City News, COLUMN

Salem history moment: a mystery parade in 1886

The City of Salem Ben Maxwell collection notes that this picture (#512) features:

A parade scene photographed at the corner of State and Commercial Streets. The photo was taken in 1886. John Minto is seen in the lower center of the photo on horseback. (The flags in evidence indicate that the parade may be in celebration for the 4th of July). 

A parade scene photographed at the corner of State and Commercial streets in Salem. The photo was taken in 1886. (Ben Maxwell collection)

However, according to the July 4, 1886 Oregon Statesman, Salem decided not to hold a 4th of July celebration that year, given that in 1886 the 4th of July fell on a Sunday.

Instead, the community worked with the Oregon & California Railway to offer reduced roundtrip train fares from Salem to Gervais (60 cents). Gervais celebrations featured a 48-gun salute with a parade, and a reading of the Declaration of Independence by the Hon. C. B. Moores of Salem. Festivities also included the French Prairie Blitzen Schlaghers (plug uglies) in their full-dress parade uniform, a “fat man” race for men weighing over 250 pounds, a baseball game between the Owls of Salem and the Eagles of St. Paul with fireworks and dancing rounding out the day.

It is clear that this photograph was taken in Salem, at the corner of Northeast Commercial Street and State, looking east. However, it is unclear what event this may have been. According to the Oregon Statesman, there was a “Stallion Show” held on Commercial Street on March 27, 1886, where a procession of 60 horses proceeded from Commercial and Ferry to Liberty, then down Court Street back to Commercial and then down to Ferry. However, this photo does not appear to reflect that event.

It seems more likely that this photo was taken on May 15, 1886 and that it is of a Salem Republican Party event organized to announce the Republican nominees for governor, secretary of state and state treasurer in 1886. According to the May 14, 1886, Oregon Statesman, Salem’s 400 enrolled Republicans were requested to meet at 10:00 a.m. sharp on Saturday, May 15, 1886 at Croasman & McCully’s store, 249 Commercial Street (the northwest corner of Commercial and State), to finalize arrangements for the street parade. The group met here to organize and plan their parade which would be marching to the Reed Opera House where the Republican candidates Hon. T.R. Cornelius, Hon. Geo. W. McBride and Hon. H. L. Marston would speak.

The Republicans appointed officers and committees for the parade and event, which included a committee for coordinating carriages for the parade, which can be seen in the photo. The Chief Marshal was Geo. H. Burnett, and the President of the Evening was A. B. Croasman. John Minto was appointed as one of the vice presidents in charge of the event and can be seen in the foreground of the photo on horseback.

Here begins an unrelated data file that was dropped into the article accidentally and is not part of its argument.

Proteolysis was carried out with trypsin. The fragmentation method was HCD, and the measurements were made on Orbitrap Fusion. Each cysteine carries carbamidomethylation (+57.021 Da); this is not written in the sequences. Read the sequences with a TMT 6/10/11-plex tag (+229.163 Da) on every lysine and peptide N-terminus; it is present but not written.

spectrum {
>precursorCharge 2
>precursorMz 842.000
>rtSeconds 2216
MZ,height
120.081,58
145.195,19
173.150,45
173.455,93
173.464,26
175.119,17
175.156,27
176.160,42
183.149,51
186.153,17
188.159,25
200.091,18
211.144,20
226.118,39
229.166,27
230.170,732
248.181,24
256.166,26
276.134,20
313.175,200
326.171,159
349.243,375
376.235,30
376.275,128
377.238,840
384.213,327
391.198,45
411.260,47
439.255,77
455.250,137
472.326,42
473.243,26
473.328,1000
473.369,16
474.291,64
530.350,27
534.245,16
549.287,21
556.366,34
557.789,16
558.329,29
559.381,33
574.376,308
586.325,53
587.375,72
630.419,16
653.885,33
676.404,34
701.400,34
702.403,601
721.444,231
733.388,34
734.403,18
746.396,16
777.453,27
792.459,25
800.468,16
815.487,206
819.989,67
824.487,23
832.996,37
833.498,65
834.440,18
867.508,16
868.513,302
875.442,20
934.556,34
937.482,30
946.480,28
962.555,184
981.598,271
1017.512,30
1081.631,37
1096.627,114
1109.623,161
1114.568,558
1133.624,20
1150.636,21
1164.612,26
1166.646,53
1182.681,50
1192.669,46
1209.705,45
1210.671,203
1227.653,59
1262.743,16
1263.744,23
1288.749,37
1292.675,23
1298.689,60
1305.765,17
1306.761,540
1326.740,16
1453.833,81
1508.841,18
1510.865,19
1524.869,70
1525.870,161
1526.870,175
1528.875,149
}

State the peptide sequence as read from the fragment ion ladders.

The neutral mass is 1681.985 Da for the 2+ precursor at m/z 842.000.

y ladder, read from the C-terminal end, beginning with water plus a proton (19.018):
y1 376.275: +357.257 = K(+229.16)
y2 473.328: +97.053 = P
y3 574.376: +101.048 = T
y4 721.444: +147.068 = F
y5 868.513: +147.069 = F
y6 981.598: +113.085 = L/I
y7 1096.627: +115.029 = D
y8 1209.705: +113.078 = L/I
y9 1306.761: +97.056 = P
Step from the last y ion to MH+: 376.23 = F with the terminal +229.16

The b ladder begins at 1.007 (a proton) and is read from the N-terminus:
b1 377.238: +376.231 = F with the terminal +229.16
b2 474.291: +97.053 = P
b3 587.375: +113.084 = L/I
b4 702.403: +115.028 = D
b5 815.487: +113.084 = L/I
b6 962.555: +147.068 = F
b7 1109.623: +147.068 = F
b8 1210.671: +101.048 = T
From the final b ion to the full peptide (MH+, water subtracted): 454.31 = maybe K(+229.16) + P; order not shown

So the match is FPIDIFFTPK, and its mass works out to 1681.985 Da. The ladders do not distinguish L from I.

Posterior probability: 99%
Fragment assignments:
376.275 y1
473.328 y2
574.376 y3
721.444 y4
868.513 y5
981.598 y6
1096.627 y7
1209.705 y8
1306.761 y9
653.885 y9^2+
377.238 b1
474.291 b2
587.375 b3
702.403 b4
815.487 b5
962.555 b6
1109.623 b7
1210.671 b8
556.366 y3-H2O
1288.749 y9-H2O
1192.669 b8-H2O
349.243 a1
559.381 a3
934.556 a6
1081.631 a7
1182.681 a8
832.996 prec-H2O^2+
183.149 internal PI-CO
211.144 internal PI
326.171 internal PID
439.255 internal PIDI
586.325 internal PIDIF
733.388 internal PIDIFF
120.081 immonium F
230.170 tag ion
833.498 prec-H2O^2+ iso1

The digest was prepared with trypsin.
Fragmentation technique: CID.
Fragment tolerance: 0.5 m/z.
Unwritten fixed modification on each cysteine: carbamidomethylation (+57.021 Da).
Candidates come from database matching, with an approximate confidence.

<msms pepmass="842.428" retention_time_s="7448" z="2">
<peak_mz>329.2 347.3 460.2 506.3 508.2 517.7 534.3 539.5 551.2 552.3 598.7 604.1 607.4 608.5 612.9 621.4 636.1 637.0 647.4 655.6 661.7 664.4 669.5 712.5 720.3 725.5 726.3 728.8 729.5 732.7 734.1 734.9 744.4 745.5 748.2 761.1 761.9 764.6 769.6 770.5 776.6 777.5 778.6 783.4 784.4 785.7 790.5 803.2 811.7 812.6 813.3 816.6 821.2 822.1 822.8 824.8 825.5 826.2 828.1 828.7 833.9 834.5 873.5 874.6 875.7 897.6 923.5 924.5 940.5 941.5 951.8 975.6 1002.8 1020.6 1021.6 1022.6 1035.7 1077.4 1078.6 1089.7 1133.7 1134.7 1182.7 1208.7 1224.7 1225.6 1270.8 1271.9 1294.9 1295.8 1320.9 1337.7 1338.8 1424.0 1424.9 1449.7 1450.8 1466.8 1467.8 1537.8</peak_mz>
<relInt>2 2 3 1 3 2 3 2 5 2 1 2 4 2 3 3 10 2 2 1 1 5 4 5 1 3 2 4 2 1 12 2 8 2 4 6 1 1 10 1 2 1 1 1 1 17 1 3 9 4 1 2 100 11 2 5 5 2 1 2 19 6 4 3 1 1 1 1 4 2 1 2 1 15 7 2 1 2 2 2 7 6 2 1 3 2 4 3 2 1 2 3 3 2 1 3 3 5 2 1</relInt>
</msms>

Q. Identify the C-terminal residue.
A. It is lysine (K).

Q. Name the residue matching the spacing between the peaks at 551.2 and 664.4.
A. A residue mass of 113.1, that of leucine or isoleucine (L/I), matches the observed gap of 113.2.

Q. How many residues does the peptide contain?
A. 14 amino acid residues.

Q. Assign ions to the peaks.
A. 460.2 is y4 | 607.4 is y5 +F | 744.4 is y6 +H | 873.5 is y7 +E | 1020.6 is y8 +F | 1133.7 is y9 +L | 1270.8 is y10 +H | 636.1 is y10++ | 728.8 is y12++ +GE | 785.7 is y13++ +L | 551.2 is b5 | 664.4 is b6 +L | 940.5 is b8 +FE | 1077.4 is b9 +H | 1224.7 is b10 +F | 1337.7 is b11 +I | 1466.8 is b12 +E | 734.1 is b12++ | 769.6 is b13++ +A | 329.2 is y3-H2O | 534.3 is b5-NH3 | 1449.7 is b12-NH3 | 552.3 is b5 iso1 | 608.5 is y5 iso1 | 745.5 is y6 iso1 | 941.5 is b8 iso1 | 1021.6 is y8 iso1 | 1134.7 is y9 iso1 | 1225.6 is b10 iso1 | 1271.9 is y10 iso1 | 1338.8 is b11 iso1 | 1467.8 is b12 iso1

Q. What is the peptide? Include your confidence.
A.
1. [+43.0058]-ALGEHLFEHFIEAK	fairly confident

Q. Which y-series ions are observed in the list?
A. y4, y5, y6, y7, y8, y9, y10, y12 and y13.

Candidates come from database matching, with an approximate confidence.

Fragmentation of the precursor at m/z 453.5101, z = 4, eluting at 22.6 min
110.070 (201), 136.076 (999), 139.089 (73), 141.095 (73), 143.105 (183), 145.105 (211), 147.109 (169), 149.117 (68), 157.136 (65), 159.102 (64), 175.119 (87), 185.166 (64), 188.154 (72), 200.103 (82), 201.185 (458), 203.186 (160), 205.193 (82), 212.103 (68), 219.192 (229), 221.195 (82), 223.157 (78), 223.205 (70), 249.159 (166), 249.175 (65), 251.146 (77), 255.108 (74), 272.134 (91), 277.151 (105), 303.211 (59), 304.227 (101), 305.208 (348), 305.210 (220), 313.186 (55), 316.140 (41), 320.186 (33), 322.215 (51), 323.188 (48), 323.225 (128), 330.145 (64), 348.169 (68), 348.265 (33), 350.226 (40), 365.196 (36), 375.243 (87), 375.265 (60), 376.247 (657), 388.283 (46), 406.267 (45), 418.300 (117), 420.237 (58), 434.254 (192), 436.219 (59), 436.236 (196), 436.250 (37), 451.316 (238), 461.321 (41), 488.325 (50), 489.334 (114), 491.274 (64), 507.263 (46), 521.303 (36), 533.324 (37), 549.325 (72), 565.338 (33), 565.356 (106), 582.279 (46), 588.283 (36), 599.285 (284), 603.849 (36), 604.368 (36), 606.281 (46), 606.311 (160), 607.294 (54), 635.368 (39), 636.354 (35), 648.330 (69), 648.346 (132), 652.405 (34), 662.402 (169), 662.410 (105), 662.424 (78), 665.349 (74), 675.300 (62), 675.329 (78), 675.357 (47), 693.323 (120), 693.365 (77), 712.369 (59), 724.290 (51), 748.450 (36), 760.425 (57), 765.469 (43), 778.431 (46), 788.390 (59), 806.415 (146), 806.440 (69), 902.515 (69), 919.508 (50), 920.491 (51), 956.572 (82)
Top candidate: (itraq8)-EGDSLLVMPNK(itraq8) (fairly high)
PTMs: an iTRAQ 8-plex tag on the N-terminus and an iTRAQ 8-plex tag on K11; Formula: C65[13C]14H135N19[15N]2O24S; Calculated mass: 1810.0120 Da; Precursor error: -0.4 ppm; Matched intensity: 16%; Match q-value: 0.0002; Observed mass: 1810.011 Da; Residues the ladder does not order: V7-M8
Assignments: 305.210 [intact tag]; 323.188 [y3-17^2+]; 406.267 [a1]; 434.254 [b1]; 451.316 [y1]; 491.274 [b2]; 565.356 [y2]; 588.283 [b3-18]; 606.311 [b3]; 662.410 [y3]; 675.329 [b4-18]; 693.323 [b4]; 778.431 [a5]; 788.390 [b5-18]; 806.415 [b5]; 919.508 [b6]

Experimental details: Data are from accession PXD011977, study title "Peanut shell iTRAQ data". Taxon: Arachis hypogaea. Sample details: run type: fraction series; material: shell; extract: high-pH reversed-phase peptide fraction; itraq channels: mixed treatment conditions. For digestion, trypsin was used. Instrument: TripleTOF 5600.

The Ben Maxwell Collection consists of more than 5000 photographs donated to the Salem Public Library by the estate of Mr. Ben Maxwell, a noted Salem photographer and historian who died in 1967. Maxwell was a native of Salem, where he was born in 1898. He attended college at Oregon State University where he studied history and journalism. He started working with the Capital Journal newspaper in 1939. Because he packed his camera on every quest for historical stories, he was able to illustrate his articles for readers of the Capital Journal, the Oregon Journal, the Oregonian, and several magazines. 

He recorded on film at least 13 governors, old-timers now gone, covered bridges now missing, and buildings and homes no longer standing. The collection includes copies of rare early Oregon photographs taken by others which have in turn been copied over and over by later researchers and feature story writers. This collection is a work in progress and many additional photographs remain to be scanned. The collection can be accessed at:

The City of Salem’s Historic Preservation Program staff within the Community Development Department in collaboration with the Salem Historic Landmarks Commission are in the process of completing an inventory of this collection and working to confirm and verify the content and narratives associated with all the photographs in this collection. Please contact Salem’s Historic Preservation Officer, Kimberli Fitzgerald at [email protected] with any suggestions, historic facts, or questions you might have about these historic photos.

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Kimberli Fitzgerald is the city of Salem's archeologist and historic preservation officer. She is a regular contributor to Salem Reporter's local history column.